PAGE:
A Government Shutdown This Holiday Season is a Very Expensive MistakePosted by on

As we approach Christmas 2018, President Trump has promised to shut down the government unless Congress authorizes money for a border wall. This is the second time this year we have written a blog post about the looming threat of a government shutdown. This is a cruel, expensive, and totally unnecessary message for our nation’s leaders to send to federal employees.

As with the 2013 shutdown, if the government shuts down it will require its “essential” personnel to keep working, but they will likely not be paid until after the shutdown is over, whenever that might be. This means that the government will require the very people we rely on for essential safety functions, including securing prisons, fighting wildfires, operating airport security checkpoints, and, yes, securing the border, to work without pay during the holiday season when families often need their paychecks the most. It is outrageous that employees who work for us – some risking their lives in the process — should also have to worry about whether they will get paid for the work they do, or have to forego medical treatment, miss a rent payment, or be unable to buy gifts for their family over the holidays.

As a society, we found this behavior so unacceptable that in 1938, Congress passed the Fair Labor Standards Act (“FLSA”) to protect workers. Assuming the government takes no measure to ensure its employees are timely paid, it will be engaging in a willful violation of the FLSA, which requires employers, including the government, to pay FLSA non-exempt employees at least minimum wage on the correct payday. It is a fundamental breach of responsibility for the government to careen towards a shutdown while violating both the law and the absolute principle that people should be paid timely for their work.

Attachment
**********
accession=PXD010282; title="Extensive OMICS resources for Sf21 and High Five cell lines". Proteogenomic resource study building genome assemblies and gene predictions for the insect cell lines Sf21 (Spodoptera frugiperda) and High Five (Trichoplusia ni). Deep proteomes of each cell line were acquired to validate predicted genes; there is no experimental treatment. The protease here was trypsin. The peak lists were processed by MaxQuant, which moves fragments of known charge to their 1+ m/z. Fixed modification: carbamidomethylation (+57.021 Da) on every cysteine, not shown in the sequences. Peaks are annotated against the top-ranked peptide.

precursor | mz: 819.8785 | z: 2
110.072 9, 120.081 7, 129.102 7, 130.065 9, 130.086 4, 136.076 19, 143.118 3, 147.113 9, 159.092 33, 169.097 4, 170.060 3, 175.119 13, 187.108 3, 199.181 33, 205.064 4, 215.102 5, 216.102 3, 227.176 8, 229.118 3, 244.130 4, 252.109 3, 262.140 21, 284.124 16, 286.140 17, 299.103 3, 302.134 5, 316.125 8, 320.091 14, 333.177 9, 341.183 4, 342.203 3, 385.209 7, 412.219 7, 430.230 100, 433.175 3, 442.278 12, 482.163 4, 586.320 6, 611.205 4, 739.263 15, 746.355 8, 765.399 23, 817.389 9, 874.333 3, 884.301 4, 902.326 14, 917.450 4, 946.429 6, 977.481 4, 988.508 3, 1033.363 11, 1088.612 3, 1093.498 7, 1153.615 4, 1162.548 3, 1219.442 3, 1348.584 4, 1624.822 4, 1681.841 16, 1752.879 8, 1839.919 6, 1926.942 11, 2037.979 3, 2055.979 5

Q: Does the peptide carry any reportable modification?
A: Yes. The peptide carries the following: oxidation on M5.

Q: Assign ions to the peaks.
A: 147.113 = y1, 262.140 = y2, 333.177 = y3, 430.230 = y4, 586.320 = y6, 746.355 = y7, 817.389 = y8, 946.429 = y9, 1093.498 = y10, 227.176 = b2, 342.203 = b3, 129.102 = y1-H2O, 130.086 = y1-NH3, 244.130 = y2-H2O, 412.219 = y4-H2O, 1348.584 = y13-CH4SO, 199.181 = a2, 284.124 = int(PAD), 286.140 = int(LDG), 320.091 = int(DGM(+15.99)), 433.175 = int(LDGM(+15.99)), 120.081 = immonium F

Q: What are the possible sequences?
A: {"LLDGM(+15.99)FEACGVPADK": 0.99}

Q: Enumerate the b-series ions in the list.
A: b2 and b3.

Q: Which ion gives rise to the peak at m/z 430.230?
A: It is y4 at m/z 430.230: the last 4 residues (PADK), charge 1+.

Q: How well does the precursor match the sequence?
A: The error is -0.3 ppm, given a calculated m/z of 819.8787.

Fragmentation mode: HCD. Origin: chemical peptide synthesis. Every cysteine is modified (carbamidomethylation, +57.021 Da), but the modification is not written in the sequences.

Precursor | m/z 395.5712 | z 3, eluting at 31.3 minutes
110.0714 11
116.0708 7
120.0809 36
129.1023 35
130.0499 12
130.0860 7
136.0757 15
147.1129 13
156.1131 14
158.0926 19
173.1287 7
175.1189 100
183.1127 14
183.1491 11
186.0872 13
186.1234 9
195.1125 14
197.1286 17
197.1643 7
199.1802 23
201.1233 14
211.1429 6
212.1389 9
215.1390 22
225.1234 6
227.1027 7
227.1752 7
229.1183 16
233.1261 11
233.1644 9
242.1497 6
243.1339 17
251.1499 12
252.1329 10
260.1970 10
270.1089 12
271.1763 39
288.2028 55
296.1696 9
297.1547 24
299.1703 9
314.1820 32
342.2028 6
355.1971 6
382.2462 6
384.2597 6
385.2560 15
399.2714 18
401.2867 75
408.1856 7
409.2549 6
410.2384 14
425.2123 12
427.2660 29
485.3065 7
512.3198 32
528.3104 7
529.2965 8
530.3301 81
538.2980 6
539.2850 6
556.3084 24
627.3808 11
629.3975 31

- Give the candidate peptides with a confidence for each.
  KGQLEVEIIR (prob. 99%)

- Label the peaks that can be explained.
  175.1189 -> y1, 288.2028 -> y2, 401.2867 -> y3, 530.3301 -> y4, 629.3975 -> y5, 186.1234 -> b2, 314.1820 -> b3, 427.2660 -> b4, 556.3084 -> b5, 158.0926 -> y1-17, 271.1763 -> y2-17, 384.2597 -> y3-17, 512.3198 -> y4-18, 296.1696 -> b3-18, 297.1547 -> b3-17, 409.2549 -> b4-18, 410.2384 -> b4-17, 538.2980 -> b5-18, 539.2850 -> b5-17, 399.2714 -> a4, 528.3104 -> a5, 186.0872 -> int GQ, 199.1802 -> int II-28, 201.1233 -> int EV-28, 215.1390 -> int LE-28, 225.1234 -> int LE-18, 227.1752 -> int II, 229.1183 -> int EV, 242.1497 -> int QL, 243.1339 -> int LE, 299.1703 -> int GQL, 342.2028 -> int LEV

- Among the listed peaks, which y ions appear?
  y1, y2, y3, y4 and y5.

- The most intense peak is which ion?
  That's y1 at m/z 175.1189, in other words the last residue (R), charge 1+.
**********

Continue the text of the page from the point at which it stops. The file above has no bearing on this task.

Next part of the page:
Following the 2013 shutdown, KCNF partner Heidi Burakiewicz sued the government on behalf of approximately 25,000 federal employees who were required to work during the shutdown but were not paid on their regularly scheduled payday in October 2013. In July 2014, the U.S. Court of Federal Claims ruled that the government violated the FLSA when it failed to pay essential employees on their regularly scheduled payday, and in February 2017, the Court ruled that the government was liable for liquidated damages to essential employees because it did not act in good faith.

While the government is still calculating the damages it owes its employees from the 2013 shutdown, it seems determined to repeat its mistake and invite another expensive lawsuit to which it will have little defense. KCNF is dedicated to protecting employee rights and stands ready to file another lawsuit if the government insists on violating the law and exploiting its workers.

 

This blog is provided to our readers for informational purposes only. It is not offered as legal advice. Communication of information through this blog does not create an attorney-client relationship. You should not rely upon information contained in this blog without first seeking professional legal advice. Attorneys at KCNF practice wage and hour law and have recovered tens of millions of dollars in unpaid work on behalf of employees. If you would like a telephone screening or consultation with a KCNF attorney, you are welcome to call 202-331-9260 to begin our intake process, or submit your legal issue at kcnfdc.com/Contact.

Government Shutdown